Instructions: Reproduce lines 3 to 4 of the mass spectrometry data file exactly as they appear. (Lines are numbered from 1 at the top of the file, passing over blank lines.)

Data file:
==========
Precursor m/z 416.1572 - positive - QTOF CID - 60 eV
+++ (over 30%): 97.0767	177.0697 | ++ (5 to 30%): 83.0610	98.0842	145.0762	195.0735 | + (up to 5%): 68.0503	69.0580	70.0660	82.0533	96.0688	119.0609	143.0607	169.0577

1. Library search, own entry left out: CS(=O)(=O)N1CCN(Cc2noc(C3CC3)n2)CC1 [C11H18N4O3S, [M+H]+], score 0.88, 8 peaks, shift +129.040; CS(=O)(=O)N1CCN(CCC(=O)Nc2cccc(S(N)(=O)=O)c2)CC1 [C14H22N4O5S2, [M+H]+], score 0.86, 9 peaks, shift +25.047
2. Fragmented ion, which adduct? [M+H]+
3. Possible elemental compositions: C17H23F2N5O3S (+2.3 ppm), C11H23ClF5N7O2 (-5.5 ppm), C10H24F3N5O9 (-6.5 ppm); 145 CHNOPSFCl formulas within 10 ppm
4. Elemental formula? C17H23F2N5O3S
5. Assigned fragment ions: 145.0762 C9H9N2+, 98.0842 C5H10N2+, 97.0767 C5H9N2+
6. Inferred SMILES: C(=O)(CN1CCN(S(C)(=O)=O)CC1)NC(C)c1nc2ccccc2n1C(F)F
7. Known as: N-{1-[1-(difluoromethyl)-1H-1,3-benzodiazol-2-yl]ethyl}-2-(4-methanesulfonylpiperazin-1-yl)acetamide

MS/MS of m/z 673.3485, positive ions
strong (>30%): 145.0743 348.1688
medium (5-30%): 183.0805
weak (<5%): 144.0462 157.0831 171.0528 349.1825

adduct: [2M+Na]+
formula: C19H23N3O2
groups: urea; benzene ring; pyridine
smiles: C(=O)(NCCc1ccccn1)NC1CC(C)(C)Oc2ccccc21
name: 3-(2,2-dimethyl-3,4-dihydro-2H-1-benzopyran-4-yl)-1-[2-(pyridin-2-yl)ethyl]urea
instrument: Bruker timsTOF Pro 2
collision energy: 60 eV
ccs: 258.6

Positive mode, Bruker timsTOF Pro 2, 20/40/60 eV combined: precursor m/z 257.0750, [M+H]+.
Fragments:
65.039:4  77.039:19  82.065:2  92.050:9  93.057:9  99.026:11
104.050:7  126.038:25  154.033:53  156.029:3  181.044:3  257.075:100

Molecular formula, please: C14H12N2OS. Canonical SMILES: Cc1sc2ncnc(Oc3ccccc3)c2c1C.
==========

1. Library search, own entry left out: CS(=O)(=O)N1CCN(Cc2noc(C3CC3)n2)CC1 [C11H18N4O3S, [M+H]+], score 0.88, 8 peaks, shift +129.040; CS(=O)(=O)N1CCN(CCC(=O)Nc2cccc(S(N)(=O)=O)c2)CC1 [C14H22N4O5S2, [M+H]+], score 0.86, 9 peaks, shift +25.047
2. Fragmented ion, which adduct? [M+H]+